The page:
plug and jack arrangement, as shown in the schematic diagram.
A glance at the photos and diagrams will give you a general idea of the jack
and plug assembly. The tuned circuit components, L1 and C1, and the rectifier CR1
are all mounted inside a plastic tube about 3" long, having an inside diameter of
1/2". Suitable plugs and washers for the assembly are cut from a sheet of 1/8"-thick
To reduce the size of the coil, remove the solder lugs. Then carefully slit and
remove the cardboard tube supporting the lugs. Pry open the adjusting screw mounting
slightly so that the screw turns freely. This screw, with a suitable tuning knob
made from the cap on a can of lighter fluid or other suitable device, is used for
tuning the receiver.
Mount and solder the tuner components as shown in the pictorial diagram, being
careful not to overheat the rectifier. Cut washers for the plug end and for the
snap-in end of the coil, slip the whole assembly inside the plastic tube, and glue
the washers firmly in place with plastic cement or acetate liquid. Be sure to bring
the antenna lead outside the case before final assembly. Mount a pen clip as shown
The converted unit mounted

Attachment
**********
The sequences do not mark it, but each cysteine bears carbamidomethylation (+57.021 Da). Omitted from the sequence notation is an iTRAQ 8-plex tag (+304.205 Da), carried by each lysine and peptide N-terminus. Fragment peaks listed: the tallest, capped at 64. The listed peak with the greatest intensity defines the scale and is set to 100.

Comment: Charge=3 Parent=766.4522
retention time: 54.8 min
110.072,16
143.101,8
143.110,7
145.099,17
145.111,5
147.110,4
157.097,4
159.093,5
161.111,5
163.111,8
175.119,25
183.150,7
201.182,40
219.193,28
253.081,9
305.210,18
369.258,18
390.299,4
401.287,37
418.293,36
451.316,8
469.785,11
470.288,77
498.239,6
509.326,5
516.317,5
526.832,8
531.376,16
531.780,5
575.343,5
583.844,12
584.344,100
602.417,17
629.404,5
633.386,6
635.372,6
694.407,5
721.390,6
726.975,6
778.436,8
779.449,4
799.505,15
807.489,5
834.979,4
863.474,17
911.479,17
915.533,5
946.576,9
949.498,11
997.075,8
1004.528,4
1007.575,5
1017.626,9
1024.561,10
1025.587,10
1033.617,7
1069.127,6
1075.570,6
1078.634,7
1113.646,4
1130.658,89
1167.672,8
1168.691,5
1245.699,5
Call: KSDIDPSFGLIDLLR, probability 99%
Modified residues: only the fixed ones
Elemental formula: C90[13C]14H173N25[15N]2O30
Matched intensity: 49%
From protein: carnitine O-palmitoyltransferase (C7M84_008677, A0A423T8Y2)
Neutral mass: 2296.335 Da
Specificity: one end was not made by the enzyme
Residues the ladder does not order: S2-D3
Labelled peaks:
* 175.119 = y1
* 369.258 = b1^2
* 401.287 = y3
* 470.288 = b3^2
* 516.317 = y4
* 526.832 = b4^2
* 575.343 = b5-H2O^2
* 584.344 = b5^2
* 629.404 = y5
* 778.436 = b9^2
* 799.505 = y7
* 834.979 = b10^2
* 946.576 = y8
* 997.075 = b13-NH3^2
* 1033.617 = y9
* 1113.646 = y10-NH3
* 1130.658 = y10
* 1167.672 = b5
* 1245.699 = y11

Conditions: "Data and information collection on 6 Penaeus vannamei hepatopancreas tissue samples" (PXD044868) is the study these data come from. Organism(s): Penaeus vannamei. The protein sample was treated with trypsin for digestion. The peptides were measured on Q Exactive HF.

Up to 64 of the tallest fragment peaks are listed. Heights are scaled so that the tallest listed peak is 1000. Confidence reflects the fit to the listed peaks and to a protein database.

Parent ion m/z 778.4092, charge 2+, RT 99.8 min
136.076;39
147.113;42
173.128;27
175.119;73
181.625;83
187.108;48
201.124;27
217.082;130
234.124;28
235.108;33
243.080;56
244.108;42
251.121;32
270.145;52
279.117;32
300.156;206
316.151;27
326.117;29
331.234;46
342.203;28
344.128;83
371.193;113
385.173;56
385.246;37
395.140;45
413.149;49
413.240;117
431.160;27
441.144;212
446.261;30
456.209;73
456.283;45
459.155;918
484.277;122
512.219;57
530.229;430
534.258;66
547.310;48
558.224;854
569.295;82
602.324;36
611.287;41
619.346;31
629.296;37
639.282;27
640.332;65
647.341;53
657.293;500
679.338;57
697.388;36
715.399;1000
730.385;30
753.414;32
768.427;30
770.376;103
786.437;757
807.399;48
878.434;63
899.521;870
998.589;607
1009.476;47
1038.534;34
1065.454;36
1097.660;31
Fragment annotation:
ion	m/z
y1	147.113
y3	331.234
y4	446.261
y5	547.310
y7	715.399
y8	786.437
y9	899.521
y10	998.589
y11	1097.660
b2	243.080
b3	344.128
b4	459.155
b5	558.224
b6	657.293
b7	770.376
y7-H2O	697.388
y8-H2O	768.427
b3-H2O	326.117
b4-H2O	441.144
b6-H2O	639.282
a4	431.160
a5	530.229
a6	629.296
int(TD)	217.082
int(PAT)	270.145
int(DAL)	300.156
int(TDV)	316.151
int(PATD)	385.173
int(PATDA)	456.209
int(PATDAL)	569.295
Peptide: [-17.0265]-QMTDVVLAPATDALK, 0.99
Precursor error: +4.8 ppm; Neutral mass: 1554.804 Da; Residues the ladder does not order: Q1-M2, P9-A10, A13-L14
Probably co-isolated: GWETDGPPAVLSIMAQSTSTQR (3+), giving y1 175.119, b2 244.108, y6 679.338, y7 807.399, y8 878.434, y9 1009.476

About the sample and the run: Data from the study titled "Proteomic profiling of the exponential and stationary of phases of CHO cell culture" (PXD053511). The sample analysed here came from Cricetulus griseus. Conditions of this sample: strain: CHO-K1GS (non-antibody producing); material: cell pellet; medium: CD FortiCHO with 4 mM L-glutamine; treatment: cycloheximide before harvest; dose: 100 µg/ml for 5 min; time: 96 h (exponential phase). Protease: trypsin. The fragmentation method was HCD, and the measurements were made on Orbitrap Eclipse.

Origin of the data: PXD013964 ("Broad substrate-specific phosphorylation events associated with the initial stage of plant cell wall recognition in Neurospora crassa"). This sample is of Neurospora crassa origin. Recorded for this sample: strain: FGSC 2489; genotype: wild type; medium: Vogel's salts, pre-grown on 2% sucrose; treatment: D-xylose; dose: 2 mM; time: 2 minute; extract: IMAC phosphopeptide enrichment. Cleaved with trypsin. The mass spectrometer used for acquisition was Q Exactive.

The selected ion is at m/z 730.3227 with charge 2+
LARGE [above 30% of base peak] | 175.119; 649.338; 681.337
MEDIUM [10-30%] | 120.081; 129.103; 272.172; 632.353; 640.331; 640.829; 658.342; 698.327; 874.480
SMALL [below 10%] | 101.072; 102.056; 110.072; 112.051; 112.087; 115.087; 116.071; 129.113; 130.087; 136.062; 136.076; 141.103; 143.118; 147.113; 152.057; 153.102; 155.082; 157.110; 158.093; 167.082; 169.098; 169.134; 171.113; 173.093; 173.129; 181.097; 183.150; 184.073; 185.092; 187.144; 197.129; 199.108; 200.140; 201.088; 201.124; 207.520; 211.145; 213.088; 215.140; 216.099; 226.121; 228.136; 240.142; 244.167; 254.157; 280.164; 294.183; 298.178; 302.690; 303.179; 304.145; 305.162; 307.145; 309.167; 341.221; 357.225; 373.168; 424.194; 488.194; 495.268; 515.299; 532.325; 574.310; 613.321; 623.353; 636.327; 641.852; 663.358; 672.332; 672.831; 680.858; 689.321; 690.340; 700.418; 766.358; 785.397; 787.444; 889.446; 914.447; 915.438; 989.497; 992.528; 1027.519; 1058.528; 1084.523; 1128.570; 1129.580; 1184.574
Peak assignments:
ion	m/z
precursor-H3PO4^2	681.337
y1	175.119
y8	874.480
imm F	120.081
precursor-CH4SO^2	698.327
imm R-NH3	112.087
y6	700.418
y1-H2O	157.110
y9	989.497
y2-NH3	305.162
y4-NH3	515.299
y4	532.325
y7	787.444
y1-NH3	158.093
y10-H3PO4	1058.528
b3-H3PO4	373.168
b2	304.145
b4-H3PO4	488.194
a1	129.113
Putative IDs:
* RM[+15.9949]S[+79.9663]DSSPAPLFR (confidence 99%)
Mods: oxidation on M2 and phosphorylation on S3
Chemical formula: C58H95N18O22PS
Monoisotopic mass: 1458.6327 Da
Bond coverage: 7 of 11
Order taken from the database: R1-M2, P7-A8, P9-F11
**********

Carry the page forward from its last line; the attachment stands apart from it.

(left) in a shirt pocket, and being tuned by adjusting
the loopstick screw.
Pictorial diagram of the tuning unit. This assembly mounts inside of a plastic
Cross section of jack assembly (below) shows various connections. Lead colors
Now wire up the jack as shown in the cross-sectional view, cut suitable washers
from the Lucite sheet, and assemble inside a 5/8" length of plastic tubing - gluing
the washers firmly in place. It is a good idea to use color-coded leads to make
certain that you wire the plug to the hearing aid correctly.
Remove the hearing aid assembly from its case. Unsolder the microphone input
lead, and connect the three leads from the plug as shown in the cross section, and
in the schematic. Protect these three leads with spaghetti tubing. Re-install assembly
With the tuner unplugged, the hearing aid should operate normally, Plug in the
tuner, and clip the antenna lead to a metal lamp shade, phone finger stop, or outside
antenna. Then turn up the volume, and hunt for stations by turning the coil adjusting
screw. You should receive several stations with good volume and clarity.
By eliminating the 330-μμfd. capacitor across the coil, the author was
able to tune in a number of ham stations. Try experimenting with different capacitors
to see how many short-wave stations you can find.
Complete assembly (left), including loopstick
tuning unit and antenna with clip, the hearing aid with jack added for radio operation,
and the earphone.
Posted January 5, 2022
(updated from original post on 11/17/2014)